Skopje’s Turkish quarter, Photo: Panoramas

Matador U grad and Road Warrior Megan Wood compares seven international cities in Europe with a low cost of living.

When I was a student living in London, I kept a running tab in my head of how much everything cost. A pint of beer for four pounds? That would be eight American dollars. A t-shirt from TopShop priced at forty quid? Maybe Kate Moss can afford 80 dollars for casual clothing, but I can’t.

Many people dream of living in Europe, but London, Vienna, and Paris come with high price tags. Luckily, Europe isn’t limited to these international capitals. I used Xpatulator, a website that publishes a list of 300 international cities and ranks them quarterly by cost of living, to find the seven least expensive cities in Europe. Thirteen different categories are compared, including the cost of food, housing, recreation, education, and medical care.

Hardship level measures how ‘difficult’ it is for an expat to live somewhere. Xpatulator describes it as “the relative difference a person and their family will experience and the relative impact on their lifestyle when moving between different locations.” A hardship level of 40% represents “extreme hardship.”

Once I narrowed down the list to the seven most affordable cities, I compiled information on currency, language, climate, hardship level, things that are cheap, corruption and some random, interesting facts. It’s no surprise that the seven least expensive international cities are all located in Eastern Europe.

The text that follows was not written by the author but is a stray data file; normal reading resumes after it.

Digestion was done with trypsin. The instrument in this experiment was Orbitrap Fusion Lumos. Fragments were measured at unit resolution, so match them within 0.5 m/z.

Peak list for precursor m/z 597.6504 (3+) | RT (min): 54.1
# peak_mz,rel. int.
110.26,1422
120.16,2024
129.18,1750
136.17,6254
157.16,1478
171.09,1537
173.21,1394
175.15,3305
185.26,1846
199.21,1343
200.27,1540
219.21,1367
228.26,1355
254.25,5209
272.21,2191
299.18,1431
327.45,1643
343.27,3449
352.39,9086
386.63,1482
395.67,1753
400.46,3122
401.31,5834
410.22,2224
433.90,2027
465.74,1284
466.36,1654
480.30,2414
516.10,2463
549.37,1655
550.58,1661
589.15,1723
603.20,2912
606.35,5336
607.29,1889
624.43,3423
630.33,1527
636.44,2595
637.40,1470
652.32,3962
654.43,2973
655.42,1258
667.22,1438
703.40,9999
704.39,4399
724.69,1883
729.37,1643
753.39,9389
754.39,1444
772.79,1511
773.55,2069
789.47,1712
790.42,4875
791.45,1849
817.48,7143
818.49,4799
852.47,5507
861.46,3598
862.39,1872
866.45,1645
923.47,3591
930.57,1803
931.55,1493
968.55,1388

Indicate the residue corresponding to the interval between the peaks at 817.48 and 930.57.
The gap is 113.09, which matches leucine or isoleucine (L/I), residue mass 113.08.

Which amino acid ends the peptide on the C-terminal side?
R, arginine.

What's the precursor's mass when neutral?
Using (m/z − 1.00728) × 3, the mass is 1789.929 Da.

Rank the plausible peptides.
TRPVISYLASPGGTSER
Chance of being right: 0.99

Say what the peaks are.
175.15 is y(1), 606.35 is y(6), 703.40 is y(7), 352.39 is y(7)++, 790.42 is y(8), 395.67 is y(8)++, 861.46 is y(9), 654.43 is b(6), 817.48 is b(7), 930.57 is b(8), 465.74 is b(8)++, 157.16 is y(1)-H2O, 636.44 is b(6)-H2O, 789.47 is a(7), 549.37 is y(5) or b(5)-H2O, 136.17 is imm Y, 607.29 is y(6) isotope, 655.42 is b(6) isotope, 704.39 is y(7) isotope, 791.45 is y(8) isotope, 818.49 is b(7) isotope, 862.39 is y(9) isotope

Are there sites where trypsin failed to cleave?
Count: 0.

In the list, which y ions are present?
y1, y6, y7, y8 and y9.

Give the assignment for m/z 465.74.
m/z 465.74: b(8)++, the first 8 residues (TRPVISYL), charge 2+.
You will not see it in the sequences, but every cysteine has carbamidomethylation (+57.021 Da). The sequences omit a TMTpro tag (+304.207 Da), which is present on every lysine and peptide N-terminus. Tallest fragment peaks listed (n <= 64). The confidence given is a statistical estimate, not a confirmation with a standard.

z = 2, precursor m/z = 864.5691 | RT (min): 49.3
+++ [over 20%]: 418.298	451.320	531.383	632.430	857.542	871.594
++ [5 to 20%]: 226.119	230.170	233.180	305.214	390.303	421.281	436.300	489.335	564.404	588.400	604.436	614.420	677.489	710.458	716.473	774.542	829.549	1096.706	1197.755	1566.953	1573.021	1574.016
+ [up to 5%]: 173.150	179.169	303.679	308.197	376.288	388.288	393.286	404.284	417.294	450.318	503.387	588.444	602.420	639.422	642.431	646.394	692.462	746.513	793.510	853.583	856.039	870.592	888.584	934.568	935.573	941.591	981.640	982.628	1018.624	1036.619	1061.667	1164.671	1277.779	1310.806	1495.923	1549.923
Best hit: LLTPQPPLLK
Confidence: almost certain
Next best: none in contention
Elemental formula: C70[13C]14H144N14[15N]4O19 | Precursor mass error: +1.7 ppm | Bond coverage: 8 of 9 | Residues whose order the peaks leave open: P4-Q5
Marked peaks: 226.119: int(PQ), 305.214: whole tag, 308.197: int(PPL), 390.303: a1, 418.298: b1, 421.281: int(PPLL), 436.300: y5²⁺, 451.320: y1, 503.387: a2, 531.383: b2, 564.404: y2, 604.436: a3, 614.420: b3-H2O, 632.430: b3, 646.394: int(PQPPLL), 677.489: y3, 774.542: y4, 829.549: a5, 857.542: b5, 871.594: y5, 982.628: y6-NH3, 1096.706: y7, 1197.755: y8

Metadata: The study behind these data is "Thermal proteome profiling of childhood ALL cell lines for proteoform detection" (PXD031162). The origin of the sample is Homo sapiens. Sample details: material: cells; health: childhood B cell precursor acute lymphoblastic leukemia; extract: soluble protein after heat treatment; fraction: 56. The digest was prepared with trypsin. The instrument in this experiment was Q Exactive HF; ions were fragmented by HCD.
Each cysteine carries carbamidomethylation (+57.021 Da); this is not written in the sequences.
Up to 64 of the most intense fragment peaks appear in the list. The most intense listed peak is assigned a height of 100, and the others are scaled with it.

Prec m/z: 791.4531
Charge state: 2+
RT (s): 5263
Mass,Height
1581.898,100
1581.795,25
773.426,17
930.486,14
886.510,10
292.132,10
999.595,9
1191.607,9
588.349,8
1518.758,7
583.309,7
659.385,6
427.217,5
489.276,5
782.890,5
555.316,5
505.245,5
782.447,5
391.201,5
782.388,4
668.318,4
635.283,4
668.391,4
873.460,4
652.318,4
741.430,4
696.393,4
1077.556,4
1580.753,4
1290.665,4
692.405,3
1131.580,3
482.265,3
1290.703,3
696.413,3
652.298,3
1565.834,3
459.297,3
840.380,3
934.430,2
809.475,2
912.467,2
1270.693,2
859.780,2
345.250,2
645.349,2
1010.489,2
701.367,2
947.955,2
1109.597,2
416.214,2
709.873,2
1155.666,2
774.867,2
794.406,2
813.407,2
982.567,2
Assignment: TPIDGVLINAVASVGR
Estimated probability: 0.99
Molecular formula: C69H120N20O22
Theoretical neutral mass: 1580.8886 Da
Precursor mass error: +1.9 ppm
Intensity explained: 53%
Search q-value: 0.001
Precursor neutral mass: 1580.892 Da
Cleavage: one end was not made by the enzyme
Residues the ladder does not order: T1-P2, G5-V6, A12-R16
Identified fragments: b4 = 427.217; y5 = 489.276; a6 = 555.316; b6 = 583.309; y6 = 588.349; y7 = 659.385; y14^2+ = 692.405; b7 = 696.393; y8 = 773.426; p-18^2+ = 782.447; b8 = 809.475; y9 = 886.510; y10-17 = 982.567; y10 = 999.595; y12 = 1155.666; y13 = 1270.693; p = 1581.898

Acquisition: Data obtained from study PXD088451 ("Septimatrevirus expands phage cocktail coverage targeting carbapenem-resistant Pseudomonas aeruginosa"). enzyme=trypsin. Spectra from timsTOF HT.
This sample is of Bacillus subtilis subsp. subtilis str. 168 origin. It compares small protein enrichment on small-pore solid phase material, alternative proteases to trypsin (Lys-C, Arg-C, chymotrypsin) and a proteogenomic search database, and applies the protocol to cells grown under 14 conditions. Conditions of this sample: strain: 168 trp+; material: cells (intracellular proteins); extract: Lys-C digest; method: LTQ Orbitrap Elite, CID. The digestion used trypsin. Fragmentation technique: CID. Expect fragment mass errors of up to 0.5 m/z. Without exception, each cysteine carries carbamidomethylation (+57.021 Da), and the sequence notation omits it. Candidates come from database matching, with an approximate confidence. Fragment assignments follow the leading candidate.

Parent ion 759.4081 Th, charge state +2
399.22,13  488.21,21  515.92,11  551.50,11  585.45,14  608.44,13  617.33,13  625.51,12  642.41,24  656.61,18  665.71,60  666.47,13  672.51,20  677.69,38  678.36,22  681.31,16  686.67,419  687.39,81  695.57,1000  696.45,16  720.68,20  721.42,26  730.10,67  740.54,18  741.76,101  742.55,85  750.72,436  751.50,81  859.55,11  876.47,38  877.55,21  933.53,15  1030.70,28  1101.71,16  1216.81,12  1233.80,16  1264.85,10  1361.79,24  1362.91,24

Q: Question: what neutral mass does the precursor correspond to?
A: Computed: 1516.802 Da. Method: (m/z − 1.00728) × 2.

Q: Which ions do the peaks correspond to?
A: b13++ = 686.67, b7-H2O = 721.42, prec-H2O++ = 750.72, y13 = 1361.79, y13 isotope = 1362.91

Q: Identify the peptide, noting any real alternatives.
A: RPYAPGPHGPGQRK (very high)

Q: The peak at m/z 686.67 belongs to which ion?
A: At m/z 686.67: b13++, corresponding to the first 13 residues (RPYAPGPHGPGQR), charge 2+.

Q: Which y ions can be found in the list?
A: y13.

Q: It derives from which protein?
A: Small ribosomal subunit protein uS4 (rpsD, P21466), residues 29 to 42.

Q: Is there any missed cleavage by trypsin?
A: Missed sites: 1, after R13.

Sources used:

Currency – Google
Language – Ethnologue
Weather – BBC World Weather
Hardship Level – Xpatulator
Things that are cheap – Xpatulator
Corruption – Transparency International, Perceived corruption levels are rated on a scale of 1 to 10, 10 being low corruption and 0 being the highest

Note that Americans who want to live in Europe will need a visa for their intended country. Go to the State Department’s website for country specific information.

Chisinau Railway Station, Photo: Bdell555

7. Chisinau, Moldova

Currency: The Leu, with plans to convert to the Euro in 2010-2012
Language: Romanian
Weather: Hot, dry summers and mild winters
Hardship Level: 30%
Things that are cheap: Groceries, alcohol
Corruption: 2.9
Miscellaneous: With warm summers and mild winters, Moldova has ideal weather for growing grapes, which means excellent wine and a well-established wine industry. Jobs for foreigners may be difficult to find; it’s estimated that 25% of Moldovans work abroad.

6. Bucharest, Romania

Currency: The Romanian Leu
Language: Romanian
Weather: Average summer temperature is 73 degrees Fahrenheit, windy because of the Romanian plain, and winter weather below freezing.
Hardship Level: 30%
Things that are cheap: Alcohol and tobacco
Corruption: 3.7
Miscellaneous: Once called “Little Paris,” Bucharest is home to an eclectic culture that includes great nightlife, numerous museums, French-influenced architecture, and numerous cultural festivals throughout the year.

Bucharest Expat is a good information source with over 2,000 active community members.

5. Skopje, Macedonia